By Isabella @TheWandCarver
The Hazel tree…also known as “The Tree of Knowledge” is the ninth month of the Celtic Tree Calendar, 5th August – 1st September and is the ninth consonant of the Ogham alphabet named Coll.
Hazel tree people are known as “the know-ers” of the Celtic tree “zodiac”.
People born under the Celtic Hazel tree sign are highly analytical and intelligent. They are gifted in academics and are often the brightest students in the classroom. They are also artistic and can make motivating teachers. They tend to be profound in thought and philosophical by nature.
Their intellect gives them the talent to remember and repeat things with amazing accuracy. Hazel people are well versed in all topics which can make them seem as a know-it-all in social situations. They pay great attention to detail and like things to be just right.
The perfectionist tendencies of the Hazel tree zodiac will sometimes leave them with control issues if everything doesn’t turn out exactly how they pictured. Their ambitious standards can make it impossible for anybody to meet them. They can be perceived as someone who is very difficult to please because of their overly critical nature.
Their critical nature is just their way of trying to analyse a problem and find ways to fix it. They want situations and people to be at their best, but they need to realize that no one is perfect and very few, if any, will meet such high exacting standards.
The Hazel Druid Celtic tree sign often find it hard to unwind and relax and can come across as too argumentative.
According to The Fairy Bible, by Teresa Mooney
The Hazel Fairy is a mercurial sprite, deeply wise, a bringer of insight and flashes of inspiration. This fairy can help you to find knowledge in a very individual way, and to develop your intuition, so that you can see deeply into many things.
Hazel holds the secrets of the earth, and can teach about dowsing and the currents within the land, known as ley lines. She also encourages meditation and confers eloquence on those who respect and honour her.
Wisdom is at the heart of the Hazel tree. Druids, Poets, Bards, and Shaman have long sought wisdom through Hazel. Many early Irish tales describe poets and seers as ‘gaining nuts of Wisdom’, which is most likely a metaphor for such heightened states of consciousness, although the more literally-minded have argued that this expression could refer to a potent brew made from hazel nuts that had psychotropic effects. As to this theory, there are numerous references to drinking ‘hazelmead’ in early Irish literature and many references to Scottish druids eating hazel-nuts to gain prophetic powers.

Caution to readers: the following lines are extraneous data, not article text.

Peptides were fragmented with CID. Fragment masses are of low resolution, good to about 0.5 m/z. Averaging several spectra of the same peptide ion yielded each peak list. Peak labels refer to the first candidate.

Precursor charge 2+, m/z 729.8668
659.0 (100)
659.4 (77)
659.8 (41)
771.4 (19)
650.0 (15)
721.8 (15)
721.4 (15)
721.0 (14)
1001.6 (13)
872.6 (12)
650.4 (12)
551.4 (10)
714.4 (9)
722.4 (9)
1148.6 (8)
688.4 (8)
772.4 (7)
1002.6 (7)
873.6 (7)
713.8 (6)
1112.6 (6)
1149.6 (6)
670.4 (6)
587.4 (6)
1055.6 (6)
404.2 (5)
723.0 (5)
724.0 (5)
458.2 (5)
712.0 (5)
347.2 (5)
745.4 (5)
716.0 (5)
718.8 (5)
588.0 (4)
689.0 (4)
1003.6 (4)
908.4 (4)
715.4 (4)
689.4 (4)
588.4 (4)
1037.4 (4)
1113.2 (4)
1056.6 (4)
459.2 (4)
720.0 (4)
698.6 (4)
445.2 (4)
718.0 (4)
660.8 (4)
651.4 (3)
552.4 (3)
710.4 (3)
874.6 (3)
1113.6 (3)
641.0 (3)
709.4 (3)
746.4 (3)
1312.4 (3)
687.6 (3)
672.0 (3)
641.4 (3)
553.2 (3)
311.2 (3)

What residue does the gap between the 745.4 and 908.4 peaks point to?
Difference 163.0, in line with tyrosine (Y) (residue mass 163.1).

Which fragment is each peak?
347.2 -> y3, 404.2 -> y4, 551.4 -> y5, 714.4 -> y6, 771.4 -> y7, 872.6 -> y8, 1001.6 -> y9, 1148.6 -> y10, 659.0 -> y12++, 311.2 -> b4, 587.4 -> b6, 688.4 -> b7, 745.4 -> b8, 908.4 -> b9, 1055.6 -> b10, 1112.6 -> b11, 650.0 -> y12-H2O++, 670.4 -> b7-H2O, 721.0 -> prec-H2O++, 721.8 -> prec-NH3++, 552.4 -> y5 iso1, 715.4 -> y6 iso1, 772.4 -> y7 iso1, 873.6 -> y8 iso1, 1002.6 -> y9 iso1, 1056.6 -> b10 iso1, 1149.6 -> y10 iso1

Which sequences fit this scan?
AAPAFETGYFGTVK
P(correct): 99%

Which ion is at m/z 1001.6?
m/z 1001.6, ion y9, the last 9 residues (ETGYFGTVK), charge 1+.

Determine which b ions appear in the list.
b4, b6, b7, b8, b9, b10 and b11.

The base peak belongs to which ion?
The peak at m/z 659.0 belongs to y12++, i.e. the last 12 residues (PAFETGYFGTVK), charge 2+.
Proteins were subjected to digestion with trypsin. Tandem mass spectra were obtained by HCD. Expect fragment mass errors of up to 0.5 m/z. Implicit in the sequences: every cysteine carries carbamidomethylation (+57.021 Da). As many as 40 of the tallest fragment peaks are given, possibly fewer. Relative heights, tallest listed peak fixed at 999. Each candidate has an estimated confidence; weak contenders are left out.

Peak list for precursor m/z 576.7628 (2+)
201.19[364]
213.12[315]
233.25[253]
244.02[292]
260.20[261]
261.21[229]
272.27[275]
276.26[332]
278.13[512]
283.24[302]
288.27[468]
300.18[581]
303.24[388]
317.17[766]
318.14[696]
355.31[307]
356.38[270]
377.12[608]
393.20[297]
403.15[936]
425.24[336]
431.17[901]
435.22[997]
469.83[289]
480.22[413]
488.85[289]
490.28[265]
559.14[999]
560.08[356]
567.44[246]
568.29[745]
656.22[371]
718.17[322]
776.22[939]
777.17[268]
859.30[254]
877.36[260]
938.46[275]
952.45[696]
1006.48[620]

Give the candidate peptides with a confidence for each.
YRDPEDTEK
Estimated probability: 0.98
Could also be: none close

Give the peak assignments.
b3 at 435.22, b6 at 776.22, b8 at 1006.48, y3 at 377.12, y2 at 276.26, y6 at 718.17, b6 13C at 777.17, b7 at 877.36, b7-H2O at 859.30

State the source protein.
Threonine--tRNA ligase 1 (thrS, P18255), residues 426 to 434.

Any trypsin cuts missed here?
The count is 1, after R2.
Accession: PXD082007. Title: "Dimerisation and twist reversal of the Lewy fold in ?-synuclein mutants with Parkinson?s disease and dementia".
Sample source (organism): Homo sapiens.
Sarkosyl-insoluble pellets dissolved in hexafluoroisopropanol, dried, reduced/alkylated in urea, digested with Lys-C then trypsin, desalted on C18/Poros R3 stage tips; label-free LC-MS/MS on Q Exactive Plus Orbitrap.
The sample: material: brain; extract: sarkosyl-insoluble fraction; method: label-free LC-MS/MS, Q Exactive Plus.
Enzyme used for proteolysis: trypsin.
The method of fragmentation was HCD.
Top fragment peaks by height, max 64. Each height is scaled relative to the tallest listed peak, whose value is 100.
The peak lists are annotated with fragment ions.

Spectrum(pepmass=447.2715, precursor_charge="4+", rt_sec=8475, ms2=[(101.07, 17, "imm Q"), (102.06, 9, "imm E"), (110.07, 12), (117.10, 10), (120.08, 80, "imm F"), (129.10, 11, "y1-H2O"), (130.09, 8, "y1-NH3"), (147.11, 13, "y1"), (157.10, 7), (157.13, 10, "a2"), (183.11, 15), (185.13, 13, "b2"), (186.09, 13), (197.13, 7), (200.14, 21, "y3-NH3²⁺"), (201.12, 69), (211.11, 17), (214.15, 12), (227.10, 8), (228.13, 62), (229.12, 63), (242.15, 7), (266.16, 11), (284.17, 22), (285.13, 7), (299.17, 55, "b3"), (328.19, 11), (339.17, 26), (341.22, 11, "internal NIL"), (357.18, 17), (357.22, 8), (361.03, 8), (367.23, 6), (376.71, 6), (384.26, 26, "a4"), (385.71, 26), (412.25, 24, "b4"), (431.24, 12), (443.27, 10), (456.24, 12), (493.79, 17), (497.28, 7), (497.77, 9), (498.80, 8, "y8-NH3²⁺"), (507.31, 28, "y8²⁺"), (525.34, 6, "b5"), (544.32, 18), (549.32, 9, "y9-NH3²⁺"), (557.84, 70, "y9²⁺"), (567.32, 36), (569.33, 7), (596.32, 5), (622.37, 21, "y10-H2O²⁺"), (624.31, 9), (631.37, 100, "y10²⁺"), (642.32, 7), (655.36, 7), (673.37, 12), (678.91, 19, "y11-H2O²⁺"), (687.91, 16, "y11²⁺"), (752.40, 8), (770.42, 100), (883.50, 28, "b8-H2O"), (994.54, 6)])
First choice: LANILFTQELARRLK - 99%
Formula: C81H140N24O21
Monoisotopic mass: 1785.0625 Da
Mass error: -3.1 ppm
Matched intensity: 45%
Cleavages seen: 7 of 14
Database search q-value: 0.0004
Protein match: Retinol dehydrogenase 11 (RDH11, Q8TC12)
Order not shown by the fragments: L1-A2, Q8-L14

Hazel woods frequently figure in the sacred landscape. In Ireland, hazel is coll, and the early triad of gods of the Tuatha Dé Danaan, MacCuill, (son of HazeI), MacCecht (Son of the Plough) and MacGréine (Son of the Sun) supposedly divided the island into three so that the country was said to be under the plough, the sun or the hazel, for ‘these were the things they put above all other’.
The Hazel’s association with wisdom extends to other cultures of the ancient world. In Norse mythology it was known as the Tree of Knowledge and was sacred to Thor; the Romans held it sacred to Mercury, who – especially in his Greek form, Hermes – was the personification of intelligence. Hermes’ magic rod may have been made from hazel. The English word derives from the Anglo Saxon ‘haesl’ which originally signified a baton of authority.
Finely powdered Hazel nuts steeped in hot water then with the addition of honey and lemon is thought to relieve a stubborn cough. The leaves brewed into tea can be used to treat such ailments as circulatory problems, fevers, diarrhoea, and excessive menstrual flow.
Hazel wood has been used for centuries to divine for water. For help from the faeries, tie hazel nuts onto a cord and hang in your room. Like Holly, Hazel protects your home against lightning. It is a wood used often for making wands and other magickal things such as talismans and amulets for purposes of gaining knowledge and wisdom.
Symbolism: Wisdom & Divination, Poetry & Science, Playfulness & Enchantment, Healing Arts
Stone: Topaz, Pearl
Deity: Hermes, Aemgus, Artemis, Diana
Underneath this hazelin mote,
There’s a braggoty worm with a speckled throat,
Nine double is he,
Now from eight double to seven double
And from seven double to six double
and so on until:
And from one double to no double,
No double hath he
Old adder bite charm, writer unknown
Many thanks for reading and warmest blessings x
The Fairy Bible, by Theresa Mooney